And how do you select and arrange everyday objects in your photographs? where does the process start for you and when does it finish?

Usually, that is part of a long process. At first, I aim for objects I conclude to be ideal, but then they might not be available or don’t work out. During my search, I sometimes have unexpected encounters with things that I find randomly, these might even add more dimension to what I had first in mind, or inspire further exploration. Being open to such findings is also a discipline and demands artistic flexibility.

The process begins with an idea and then evolves in its own way. It concludes when I feel it is successful. While everything can always be improved, this is not always necessary. An audience always has that privilege to only see an artistic result, but this “result” is just one possible conclusion to the artistic process, with many other potential outcomes or solutions not being realized.

The exhibition “Birth Life Death” at the Corner Gallery shows works that contain text. When did you start making it an essential part of your photography?

I addressed the use of “text” in response to your other questions, but I also create a lot of work that doesn’t include any text at all.

“This “result” is just one possible conclusion to the artistic process, with many other potential outcomes or solutions not being realized”
Your compositions are known for their careful attention to light and shadow. Can you explain the technical challenges you face in setting up these scenes?

I try to find an arrangement and lighting that serves the principal idea of the photograph. For each photograph, I aim to find a photographic solution, to convey what I want to say and explore. With this project, it was key to find a way for the letters to be easily read but not at the expense of the general mood of the photo, which I wanted to be a bit “dramatic”. I used harsh shadows which confused the letters visually, so it became a matter of finding the right balance.

How do you expect viewers to engage with the juxtaposition of everyday objects and profound themes in your photographs?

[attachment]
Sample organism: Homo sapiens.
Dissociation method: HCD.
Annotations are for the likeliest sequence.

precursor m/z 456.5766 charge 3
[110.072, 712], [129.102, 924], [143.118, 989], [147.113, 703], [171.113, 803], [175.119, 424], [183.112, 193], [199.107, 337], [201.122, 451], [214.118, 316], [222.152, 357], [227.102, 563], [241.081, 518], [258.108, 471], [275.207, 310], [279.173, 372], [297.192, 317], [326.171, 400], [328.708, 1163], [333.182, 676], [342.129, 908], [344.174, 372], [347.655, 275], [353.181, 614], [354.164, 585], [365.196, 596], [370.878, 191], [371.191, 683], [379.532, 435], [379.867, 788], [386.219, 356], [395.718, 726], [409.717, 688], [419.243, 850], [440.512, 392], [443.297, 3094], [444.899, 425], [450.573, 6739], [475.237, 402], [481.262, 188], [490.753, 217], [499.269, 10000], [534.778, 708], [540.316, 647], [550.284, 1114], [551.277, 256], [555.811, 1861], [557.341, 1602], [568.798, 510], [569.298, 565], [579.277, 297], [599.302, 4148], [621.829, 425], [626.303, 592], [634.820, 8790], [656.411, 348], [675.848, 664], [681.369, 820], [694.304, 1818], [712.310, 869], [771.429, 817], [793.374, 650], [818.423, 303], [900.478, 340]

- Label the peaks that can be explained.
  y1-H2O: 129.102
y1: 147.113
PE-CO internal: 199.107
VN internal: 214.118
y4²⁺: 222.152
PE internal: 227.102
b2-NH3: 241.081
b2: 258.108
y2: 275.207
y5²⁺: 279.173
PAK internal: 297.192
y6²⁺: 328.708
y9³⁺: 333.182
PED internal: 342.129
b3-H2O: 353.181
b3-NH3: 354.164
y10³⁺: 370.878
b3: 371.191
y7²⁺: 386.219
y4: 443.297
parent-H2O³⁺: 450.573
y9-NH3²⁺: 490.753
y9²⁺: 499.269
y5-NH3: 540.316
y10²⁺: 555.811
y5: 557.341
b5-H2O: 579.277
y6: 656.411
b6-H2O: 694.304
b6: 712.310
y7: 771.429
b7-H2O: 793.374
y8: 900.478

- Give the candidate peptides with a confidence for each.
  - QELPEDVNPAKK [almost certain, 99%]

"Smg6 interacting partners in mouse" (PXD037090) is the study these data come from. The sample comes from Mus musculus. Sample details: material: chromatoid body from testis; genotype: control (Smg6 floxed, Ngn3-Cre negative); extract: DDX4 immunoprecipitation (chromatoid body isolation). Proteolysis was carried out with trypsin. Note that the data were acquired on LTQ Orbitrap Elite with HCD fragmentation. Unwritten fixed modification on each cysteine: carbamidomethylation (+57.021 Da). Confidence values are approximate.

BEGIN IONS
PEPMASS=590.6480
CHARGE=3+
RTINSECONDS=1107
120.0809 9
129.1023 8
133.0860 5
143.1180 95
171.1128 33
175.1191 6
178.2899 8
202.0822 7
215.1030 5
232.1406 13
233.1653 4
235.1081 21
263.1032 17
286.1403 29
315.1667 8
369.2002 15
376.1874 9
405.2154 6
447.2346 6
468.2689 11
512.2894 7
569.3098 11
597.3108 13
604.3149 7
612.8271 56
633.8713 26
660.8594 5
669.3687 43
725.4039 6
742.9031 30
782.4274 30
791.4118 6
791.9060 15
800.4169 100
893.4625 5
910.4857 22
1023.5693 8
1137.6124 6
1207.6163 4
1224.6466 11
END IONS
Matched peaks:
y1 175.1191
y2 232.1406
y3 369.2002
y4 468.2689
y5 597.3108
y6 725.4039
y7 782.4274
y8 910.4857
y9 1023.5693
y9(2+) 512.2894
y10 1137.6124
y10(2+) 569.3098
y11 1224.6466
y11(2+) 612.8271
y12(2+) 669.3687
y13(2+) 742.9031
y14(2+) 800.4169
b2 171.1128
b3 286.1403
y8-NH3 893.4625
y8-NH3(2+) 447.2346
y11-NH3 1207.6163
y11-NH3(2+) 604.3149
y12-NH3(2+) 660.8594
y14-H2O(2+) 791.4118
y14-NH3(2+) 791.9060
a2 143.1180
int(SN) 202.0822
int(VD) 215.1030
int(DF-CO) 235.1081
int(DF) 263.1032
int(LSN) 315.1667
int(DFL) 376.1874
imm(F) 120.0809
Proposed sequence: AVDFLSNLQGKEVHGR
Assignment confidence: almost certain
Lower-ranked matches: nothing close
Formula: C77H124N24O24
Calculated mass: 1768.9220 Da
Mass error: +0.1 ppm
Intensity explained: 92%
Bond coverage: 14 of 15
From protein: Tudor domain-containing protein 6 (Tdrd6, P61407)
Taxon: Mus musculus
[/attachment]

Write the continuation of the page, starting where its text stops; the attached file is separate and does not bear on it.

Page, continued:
I hope viewers can appreciate the humor in these works, it was my primary motivation as I created this work. Particularly in the conceptual phase whenever I discovered something that worked well, that had a strong presence but with subliminal forces lurking behind it, I had a good ironic laugh. I hope that this translates to the audience.

How do you balance the simplicity of the objects with the complexity of the ideas you want to convey?

That is exactly what I hope makes this work “charming” and engaging. Modest things, simple everyday objects expressing complex and often deep and anxious ideas, addressing our successes and failures, or our trauma. The high and the low coexisting, govern the universe and our existence. The fine balance between these elements allows for ease and humor in these settings. This involves a lot of conceptual work that runs the risk of becoming too silly, or only stating the obvious, or focusing solely on aesthetics. Each work involves a great deal of thought and research. While I have executed many others, I realized in the end that those did not work out

How has your approach to photography evolved over the years? and what keeps you going / what is your source of growth?

I always think of photography as the documentation of an artistic process or thought, a photographic manifestation of an idea or agenda. I would even say that “photography” is not necessarily bound to a physical “photograph” itself (the thing that you see) but to the initiative or the exploration of a “photographic thought and process” (what made it happen). This is an idea or a sensibility that wants to find itself realized and explored within a photograph. The initiative of producing the photograph as a result (the documentation) allows for this photographic process and validates this engagement. What interests me most is what photography could be, and what the process and exploration can teach me, about challenging perception, working with subliminal content, and so on. Otherwise, it’s easy to fall into the trap of merely pleasing the aesthetic or technical properties of a photograph. I’m always fascinated when I have an idea that allows me to engage in this process, regardless of its outcome. For me, this is the source of my growth, and I never tire of it because this kind of thinking does not follow a pattern of a “photographic look” (aesthetics), but instead shapes the “look” to the original quest and its exploration.

“I always think of photography as the documentation of an artistic process or thought, a photographic manifestation of an idea or agenda”
Finally, are there any upcoming projects or themes you would like to explore next?

After finishing a project, I usually head in the opposite direction for my next one. I’ve already begun a new project that is out of focus, blurred, and very gestural and colorful. I’m not entirely sure how it will develop, but so far, I’m quite obsessed with it!